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Declaration of Independence was adopted, and our feeble militia, without arms or ammunition or clothing, were struggling against the trained armies of England. James Monroe left college, hastened to Gen.. Washington's headquarters at New York, and enrolled himself as a cadet in the army.

It was one of the gloomiest hours in our history. The British were sweeping all before them. Our disheartened troops were deserting in great numbers; and the Tories, favoring the cause of England, were daily becoming more boastful and defiant. But James Monroe belonged to the class of the indomitable. With courage which never faltered, he took his place in the ranks. Firmly yet sadly he shared in the melancholy retreat from Harlaem Heights and White Plains, and accompanied the dispirited army as it fled before its foes through New Jersey. In four months after the Declaration of Independence, the patriots had been beaten in seven battles.

At Trenton, Lieut. Monroe so distinguished himself, receiving a wound in his shoulder, that he was promoted to a captaincy. Upon recovering from his wound, he was invited to act as aide to Lord Sterling; and in that capacity he took an active part in the battles of Brandywine, Germantown, and Monmouth. At Germantown, he stood by the side of Lafayette when the French marquis received his wound. Gen. Washington, who had formed a high idea of young Monroe's abilities, sent him to Virginia to raise a new regiment, of which he was to be colonel; but so exhausted was Virginia at that time, that the effort proɣed unsuccessful. He, however, received his commission.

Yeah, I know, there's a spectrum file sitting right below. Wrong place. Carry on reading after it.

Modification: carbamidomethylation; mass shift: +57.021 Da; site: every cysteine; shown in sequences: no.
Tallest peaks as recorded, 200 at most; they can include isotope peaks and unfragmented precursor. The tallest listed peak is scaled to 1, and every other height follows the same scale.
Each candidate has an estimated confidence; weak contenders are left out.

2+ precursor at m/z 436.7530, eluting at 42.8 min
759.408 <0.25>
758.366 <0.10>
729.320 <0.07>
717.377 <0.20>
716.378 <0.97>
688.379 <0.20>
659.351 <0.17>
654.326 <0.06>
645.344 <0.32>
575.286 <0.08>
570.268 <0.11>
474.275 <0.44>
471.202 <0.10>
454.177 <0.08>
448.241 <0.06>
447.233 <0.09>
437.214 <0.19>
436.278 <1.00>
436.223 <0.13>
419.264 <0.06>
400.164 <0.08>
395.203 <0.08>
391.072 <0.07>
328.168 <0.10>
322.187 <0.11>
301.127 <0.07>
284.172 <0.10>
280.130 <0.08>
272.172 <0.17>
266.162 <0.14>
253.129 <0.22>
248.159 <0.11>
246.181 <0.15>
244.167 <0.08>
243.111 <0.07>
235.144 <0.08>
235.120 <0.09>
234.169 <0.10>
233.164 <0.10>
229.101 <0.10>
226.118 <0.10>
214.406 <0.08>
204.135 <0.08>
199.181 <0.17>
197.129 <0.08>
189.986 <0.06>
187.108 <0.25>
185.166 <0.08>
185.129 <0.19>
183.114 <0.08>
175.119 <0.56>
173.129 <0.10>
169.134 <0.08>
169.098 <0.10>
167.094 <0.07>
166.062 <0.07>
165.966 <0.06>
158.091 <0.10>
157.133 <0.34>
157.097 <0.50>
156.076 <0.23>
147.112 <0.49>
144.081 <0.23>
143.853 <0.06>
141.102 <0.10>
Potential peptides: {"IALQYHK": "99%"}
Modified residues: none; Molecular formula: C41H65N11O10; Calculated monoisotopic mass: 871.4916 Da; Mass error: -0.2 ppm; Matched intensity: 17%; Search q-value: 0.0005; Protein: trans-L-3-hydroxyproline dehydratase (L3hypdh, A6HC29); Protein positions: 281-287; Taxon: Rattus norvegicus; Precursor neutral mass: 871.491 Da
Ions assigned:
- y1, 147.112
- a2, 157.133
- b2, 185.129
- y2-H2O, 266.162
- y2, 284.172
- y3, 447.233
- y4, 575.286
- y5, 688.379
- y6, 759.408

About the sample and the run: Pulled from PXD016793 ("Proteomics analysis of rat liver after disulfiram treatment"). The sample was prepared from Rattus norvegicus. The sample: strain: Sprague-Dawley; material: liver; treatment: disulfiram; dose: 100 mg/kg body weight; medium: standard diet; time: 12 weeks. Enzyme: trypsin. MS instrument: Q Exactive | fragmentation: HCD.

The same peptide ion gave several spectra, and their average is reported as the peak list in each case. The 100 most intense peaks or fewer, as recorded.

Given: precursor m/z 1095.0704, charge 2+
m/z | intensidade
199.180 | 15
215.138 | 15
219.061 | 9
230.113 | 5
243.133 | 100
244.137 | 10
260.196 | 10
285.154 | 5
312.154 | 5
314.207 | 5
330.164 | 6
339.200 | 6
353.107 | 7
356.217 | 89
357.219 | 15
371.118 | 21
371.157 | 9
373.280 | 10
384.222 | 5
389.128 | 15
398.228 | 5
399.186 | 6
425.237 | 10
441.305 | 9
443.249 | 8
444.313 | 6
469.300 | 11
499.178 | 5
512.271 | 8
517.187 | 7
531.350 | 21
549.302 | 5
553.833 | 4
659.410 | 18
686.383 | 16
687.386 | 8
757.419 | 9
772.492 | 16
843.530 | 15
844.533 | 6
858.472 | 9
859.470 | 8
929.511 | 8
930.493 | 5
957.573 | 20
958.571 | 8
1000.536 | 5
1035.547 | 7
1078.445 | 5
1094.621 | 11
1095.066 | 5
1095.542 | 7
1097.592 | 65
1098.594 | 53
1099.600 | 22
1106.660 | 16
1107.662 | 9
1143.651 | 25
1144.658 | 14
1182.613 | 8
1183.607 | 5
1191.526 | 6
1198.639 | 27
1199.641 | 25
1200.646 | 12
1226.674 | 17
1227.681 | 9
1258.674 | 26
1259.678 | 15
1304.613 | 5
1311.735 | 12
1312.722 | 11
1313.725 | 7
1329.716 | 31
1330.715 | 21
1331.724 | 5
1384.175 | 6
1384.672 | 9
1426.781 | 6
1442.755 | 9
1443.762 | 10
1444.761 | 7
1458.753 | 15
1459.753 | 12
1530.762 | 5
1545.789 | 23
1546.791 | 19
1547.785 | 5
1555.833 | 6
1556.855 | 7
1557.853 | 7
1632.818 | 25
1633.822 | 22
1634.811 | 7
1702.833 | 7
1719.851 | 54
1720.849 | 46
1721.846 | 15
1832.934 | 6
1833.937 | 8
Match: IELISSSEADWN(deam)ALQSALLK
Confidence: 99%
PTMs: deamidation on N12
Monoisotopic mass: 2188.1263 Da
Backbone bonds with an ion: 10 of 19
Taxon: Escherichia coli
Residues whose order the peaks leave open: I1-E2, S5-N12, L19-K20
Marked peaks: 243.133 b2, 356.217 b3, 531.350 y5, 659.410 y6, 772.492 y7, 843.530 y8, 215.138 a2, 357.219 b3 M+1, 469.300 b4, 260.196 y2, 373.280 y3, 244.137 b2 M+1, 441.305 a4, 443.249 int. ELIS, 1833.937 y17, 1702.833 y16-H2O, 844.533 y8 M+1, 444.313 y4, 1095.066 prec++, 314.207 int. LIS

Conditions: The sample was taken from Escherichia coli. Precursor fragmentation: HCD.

Finding no opportunity to enter the army as a commissioned officer, he returned to his original plan of studying law, and entered the office of Thomas Jefferson, who was then Governor of Virginia. Mr. Jefferson had a large and admirable library, and inspired his pupil with zeal for study. He developed a very noble character, frank, manly, sincere. Abounding with kindliness of feeling, and scorning every thing ignoble, he won the love of all who knew him. Mr. Jefferson said of him,—